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28

Either what was posted on that forum is about half-correct, or your understanding of what was said was about half-correct. Traditional Judaism does believe that "[H]oly texts are the revealed word of the divine and thus cannot ever be contradicted by modern research, philosophy or belief systems." It is not true "[t]hat it is understood that the scripture ...


24

I agree with the answer Daniel gave, but I would clarify things slightly differently. 1) Orthodox Judaism believes that the Torah is the literal Word of G-d. This is one of the Thirteen Principles of Faith as brought down by Maimonides: "We do not know exactly how the Torah was transmitted to Moses. But when it was transmitted, Moses merely wrote it ...


15

You might just be asking the wrong Rabbis. However, to give you a sort-of answer to why this is the case regarding specific details of the religion (such as the food question, and similar questions), belief that the Torah in all its details as it's been passed down to us as the will of God is a rational belief. Therefore, even if certain aspects of it ...


13

God created within all animals an urge to procreate. Without it, we would just end. (Sanhedrin 64a)


13

See also this letter by the Lubavitcher Rebbe on this subject, in which he states: It is my firm belief that the sun revolves around the earth, as I have also declared publicly on various occasions and in discussion with professors specializing in this field of science. He also explains why he believed this way based on the Theory of Relativity.


12

Rav Hirsch writes in his commentary to the Bible, on Gen. 4:4, the first time that animal sacrifice is mentioned: First, idolatry did not yet exist. It follows, then, that the offering are not a mere concession to polytheism. The offerings antedate polytheism. They are as old as mankind itself, and they are a natural expression of human thoughts ...


10

Yalkut Shimoni Shemos 168 does indeed record the story of Moshe being appointed the King of Kush (Kush = modern Ethiopia) and leading them in war, and that he married the Kushite princess. However, the Yalkut Shimoni says explicitly that Moshe did not cohabit with her because she was a descendant of Cham, and Moshe remembered the vow that Avraham had ...


10

Rambam repudiates astrology, writing that only fools believe in astrology (Hil. Akum 11:16): וּדְבָרִים הָאֵלּוּ כֻּלָּן דִּבְרֵי שֶׁקֶר וְכָזָב הֵן וְהֵם שֶׁהִטְעוּ בָּהֶן עוֹבְדֵי כּוֹכָבִים הַקַּדְמוֹנִים לְגוֹיֵי הָאֲרָצוֹת כְּדֵי שֶׁיִּנְהֲגוּ אַחֲרֵיהֶן. וְאֵין רָאוּי לְיִשְׂרָאֵל שֶׁהֵם חֲכָמִים מְחֻכָּמִים לְהִמָּשֵׁךְ בַּהֲבָלִים אֵלּוּ וְלֹא ...


9

This is pretty explicit in Rambam Laws of Teshuva Ch. 3: ‏ [יד] כל אחד ואחד מארבעה ועשרים אנשים אלו שמנינו--אף על פי שהן ישראל, אין להן חלק לעולם הבא. ויש עבירות קלות מאלו, ואף על פי כן אמרו חכמים שהרגיל בהן אין לו חלק לעולם הבא, כדי להתרחק מהן ולהיזהר מהן.‏ כה ואלו הן: המכנה את חברו, והקורא לחברו בכינוי, והמלבין פני חברו ברבים, והמתכבד ...


9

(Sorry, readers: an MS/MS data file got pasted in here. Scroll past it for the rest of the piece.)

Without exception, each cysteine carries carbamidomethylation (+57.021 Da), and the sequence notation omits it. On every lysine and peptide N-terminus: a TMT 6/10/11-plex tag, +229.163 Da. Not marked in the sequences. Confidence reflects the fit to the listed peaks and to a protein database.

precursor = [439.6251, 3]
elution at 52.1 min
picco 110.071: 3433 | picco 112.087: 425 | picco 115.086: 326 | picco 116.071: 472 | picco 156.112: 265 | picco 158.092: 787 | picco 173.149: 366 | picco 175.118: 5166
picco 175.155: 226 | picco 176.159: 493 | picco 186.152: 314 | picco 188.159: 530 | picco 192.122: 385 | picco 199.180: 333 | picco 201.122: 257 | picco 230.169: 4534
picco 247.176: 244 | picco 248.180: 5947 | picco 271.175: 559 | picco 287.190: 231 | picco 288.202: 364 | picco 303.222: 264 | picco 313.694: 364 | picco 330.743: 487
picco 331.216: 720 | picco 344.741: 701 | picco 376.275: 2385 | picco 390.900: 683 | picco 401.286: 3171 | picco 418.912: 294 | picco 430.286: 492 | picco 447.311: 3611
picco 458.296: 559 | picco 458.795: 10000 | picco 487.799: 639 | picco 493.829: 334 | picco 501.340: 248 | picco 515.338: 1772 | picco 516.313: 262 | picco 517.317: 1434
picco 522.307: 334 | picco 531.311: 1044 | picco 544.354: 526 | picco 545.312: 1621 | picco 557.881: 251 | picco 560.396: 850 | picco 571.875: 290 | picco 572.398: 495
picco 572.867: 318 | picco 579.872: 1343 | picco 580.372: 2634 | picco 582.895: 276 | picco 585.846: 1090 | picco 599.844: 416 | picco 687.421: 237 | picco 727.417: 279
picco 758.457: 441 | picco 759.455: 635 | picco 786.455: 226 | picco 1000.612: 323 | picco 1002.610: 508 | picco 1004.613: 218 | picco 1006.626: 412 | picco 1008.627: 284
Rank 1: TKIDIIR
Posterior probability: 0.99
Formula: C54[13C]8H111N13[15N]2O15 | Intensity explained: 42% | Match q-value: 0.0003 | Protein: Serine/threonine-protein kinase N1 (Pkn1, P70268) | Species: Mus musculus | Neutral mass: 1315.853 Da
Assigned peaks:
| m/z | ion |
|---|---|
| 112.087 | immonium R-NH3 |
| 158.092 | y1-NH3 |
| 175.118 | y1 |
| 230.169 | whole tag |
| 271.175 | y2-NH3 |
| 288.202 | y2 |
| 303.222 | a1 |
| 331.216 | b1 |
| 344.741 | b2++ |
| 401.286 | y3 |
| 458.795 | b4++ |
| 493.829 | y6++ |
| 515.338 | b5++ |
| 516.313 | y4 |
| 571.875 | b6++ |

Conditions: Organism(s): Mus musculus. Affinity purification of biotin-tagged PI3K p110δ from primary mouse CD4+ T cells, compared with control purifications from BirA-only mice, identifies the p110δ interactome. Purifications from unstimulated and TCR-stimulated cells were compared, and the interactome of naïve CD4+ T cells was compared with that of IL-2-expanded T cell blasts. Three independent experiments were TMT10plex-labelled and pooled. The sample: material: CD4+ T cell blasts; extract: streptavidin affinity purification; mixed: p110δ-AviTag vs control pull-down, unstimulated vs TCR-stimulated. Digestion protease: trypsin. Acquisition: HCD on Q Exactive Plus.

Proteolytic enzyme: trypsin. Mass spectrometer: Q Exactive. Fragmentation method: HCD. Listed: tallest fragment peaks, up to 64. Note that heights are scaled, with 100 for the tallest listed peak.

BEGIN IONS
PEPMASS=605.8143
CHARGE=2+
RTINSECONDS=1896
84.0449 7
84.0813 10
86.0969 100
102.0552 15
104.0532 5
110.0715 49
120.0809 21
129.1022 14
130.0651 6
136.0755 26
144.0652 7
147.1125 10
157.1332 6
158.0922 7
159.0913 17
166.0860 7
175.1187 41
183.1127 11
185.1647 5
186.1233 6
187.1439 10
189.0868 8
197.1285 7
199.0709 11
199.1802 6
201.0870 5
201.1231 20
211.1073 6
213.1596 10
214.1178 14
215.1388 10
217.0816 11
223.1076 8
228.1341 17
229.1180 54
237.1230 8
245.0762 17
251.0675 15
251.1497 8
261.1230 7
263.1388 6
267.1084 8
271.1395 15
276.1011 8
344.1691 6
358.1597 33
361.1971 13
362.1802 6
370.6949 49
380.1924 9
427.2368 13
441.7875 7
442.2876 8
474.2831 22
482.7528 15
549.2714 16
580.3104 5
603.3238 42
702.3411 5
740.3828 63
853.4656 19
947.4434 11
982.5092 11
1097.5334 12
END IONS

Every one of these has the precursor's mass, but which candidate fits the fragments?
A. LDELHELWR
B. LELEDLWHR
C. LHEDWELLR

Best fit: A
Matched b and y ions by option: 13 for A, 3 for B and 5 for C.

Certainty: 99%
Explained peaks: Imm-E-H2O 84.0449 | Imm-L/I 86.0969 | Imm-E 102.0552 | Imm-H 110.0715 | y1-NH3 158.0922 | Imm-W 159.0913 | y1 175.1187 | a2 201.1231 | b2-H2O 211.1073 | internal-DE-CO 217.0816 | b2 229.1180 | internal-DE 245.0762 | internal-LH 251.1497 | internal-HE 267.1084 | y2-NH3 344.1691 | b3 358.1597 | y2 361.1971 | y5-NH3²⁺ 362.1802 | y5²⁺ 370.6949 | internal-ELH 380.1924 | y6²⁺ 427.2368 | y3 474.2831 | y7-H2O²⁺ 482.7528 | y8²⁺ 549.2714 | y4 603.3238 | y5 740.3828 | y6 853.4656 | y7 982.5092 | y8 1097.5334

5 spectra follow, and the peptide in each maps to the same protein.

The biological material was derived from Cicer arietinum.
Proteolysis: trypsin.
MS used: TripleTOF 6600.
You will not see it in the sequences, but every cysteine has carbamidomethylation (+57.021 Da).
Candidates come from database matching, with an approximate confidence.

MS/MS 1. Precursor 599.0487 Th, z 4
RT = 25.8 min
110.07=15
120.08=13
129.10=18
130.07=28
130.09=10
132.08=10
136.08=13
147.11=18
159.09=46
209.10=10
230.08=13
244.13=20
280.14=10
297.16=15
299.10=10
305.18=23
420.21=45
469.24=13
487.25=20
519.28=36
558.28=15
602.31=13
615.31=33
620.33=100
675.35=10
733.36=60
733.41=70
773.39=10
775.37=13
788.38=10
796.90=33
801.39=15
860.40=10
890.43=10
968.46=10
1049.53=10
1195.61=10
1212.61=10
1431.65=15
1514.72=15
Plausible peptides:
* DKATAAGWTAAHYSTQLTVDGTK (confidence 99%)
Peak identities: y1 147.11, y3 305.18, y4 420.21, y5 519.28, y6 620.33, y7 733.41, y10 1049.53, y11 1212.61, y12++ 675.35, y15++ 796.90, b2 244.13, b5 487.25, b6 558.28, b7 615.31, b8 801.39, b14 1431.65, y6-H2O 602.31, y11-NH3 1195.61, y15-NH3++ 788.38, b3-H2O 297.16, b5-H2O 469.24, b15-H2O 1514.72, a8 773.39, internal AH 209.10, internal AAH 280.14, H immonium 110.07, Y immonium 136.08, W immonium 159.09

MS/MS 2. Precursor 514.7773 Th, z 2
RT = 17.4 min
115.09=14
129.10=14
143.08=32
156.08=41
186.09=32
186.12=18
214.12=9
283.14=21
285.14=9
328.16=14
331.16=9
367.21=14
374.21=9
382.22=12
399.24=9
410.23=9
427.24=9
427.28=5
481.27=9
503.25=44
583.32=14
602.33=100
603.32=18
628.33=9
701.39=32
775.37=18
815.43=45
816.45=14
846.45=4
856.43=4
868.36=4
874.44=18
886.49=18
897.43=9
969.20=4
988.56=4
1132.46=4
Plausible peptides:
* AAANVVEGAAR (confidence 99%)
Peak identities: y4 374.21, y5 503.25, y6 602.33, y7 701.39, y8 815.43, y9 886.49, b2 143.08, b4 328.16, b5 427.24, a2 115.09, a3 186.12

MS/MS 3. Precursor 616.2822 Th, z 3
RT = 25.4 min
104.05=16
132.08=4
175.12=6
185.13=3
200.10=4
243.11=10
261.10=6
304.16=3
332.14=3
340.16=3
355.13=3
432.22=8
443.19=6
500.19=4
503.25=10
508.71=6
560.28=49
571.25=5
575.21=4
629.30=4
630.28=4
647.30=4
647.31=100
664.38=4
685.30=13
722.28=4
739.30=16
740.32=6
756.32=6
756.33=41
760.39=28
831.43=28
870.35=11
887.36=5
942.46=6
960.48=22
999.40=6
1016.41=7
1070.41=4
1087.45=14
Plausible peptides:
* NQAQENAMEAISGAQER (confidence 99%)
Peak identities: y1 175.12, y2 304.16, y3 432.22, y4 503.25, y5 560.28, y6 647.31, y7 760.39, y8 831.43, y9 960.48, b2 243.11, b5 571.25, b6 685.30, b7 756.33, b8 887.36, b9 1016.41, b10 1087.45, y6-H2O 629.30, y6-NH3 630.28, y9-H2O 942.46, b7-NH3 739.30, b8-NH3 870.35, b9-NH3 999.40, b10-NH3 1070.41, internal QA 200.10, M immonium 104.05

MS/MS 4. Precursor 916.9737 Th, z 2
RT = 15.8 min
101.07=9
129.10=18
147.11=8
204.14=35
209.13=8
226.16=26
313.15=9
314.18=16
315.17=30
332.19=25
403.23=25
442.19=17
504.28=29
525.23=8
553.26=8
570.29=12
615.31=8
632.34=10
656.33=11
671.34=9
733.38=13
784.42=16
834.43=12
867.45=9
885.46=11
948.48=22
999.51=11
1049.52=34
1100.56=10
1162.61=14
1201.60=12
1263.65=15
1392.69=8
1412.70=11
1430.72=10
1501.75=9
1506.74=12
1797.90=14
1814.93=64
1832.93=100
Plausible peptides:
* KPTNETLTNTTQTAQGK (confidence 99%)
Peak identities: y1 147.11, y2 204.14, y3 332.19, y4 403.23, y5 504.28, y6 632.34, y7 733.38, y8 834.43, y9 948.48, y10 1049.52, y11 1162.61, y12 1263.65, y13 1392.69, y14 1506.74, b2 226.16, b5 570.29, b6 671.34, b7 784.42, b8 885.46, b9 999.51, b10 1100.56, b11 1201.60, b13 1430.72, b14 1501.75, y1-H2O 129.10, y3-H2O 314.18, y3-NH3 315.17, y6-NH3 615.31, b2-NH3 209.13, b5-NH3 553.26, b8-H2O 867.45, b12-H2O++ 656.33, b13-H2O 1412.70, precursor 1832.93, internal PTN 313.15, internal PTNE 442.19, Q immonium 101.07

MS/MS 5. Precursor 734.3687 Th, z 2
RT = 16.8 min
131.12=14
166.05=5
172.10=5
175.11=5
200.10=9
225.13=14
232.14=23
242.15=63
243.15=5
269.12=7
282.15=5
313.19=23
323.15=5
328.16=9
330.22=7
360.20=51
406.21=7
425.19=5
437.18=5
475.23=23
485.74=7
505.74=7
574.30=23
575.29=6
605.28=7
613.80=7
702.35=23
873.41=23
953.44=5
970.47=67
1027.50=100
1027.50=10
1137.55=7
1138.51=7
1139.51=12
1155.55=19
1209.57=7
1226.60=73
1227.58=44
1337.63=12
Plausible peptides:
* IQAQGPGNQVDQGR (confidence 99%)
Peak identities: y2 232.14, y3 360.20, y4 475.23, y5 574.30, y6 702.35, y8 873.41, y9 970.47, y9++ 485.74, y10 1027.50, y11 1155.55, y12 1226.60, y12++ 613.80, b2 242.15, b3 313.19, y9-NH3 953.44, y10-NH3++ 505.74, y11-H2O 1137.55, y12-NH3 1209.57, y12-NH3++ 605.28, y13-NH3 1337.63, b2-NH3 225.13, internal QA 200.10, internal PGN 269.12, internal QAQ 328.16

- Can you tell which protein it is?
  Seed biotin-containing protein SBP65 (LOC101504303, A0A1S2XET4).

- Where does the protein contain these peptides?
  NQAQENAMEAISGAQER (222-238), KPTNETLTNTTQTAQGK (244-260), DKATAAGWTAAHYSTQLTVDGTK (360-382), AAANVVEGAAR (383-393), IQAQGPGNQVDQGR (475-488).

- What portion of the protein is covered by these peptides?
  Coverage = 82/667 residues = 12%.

This is adressed in the Tiferes Yisroel on Avos, ch. 4 mishna 3, oisios 20 & 21. The mishna says ואל תהי מפליג מכל דבר, don't be seperated from anything. The T.Y. explains this to mean not to question any of Hashems creations and to assume there is a good reason for them, even if we don't know the reason. He singles out the fly the gnat and snakes and ...


9

In Mishnah Makkot 1:10 there is a famous passage where, after discussing the laws of witnesses, the Rabbis debate how often the Sanhedrin should order the capital punishment. A Sanhedrin that would execute somebody once every seven years would be considered a violent Beit Din. Rabbi Elazar Ben Azariah says: "Once every 70 years." Rabbi Tarfon and ...


9

According to this article at Chabad.org, based on the teachings of the late Lubavitcher Rebbe zy"a, each generation builds on the achievements of the previous generation. So that even though we may be on a lower spiritual level, we are still furthering the cause of creation and bringing it closer to its ultimate goal. I think that this is similar to the ...


8

I wanted to address the general question without getting into your specific examples of which beliefs require accepting irrationality. G-d is infinite and we are finite. The most basic thing that we can understand about G-d is that He is beyond our understanding. The Rambam writes in several places (Hilchos Teshuva, Moreh Nevochim part 3) that G-d's ...


8

In an apparently-open letter dated October 3, 1984, R' Moshe Feinstein urged Jews in the United States to vote as a means of expressing hakaras hatov (appreciation) for the democratic system in the United States, which allows for a safe haven in which Jews can live and practice Judaism. The letter did not say anything about influencing government policy.


8

Wikipedia says: Cicero stated the twins objection (that with close birth times, personal outcomes can be very different), later developed by Saint Augustine. He argued that since the other planets are much more distant from the earth than the moon, they could have only very tiny influence compared to the moon's. He also argued that if astrology explains ...


7